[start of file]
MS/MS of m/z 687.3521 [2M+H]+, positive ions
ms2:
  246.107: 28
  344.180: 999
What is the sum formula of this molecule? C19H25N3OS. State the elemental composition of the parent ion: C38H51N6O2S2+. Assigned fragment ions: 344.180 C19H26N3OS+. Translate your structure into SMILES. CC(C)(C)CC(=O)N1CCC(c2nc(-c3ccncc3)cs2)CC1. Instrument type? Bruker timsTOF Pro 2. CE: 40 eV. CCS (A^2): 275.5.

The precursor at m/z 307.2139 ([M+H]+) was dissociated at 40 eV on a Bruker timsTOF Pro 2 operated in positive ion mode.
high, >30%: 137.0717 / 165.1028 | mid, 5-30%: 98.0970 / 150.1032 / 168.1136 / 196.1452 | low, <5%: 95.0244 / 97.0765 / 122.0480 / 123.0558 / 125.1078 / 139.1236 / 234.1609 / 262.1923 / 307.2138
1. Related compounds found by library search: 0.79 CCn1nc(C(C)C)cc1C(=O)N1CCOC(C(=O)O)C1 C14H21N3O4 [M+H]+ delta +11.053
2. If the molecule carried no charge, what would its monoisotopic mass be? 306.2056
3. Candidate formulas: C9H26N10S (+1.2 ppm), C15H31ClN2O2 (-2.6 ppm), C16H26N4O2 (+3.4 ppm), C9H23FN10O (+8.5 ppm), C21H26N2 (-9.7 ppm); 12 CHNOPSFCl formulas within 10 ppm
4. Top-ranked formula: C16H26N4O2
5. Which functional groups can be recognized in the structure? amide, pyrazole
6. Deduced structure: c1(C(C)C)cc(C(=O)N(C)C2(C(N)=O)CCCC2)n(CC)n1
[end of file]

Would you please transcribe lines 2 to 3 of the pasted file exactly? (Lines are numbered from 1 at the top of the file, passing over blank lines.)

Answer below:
ms2:
  246.107: 28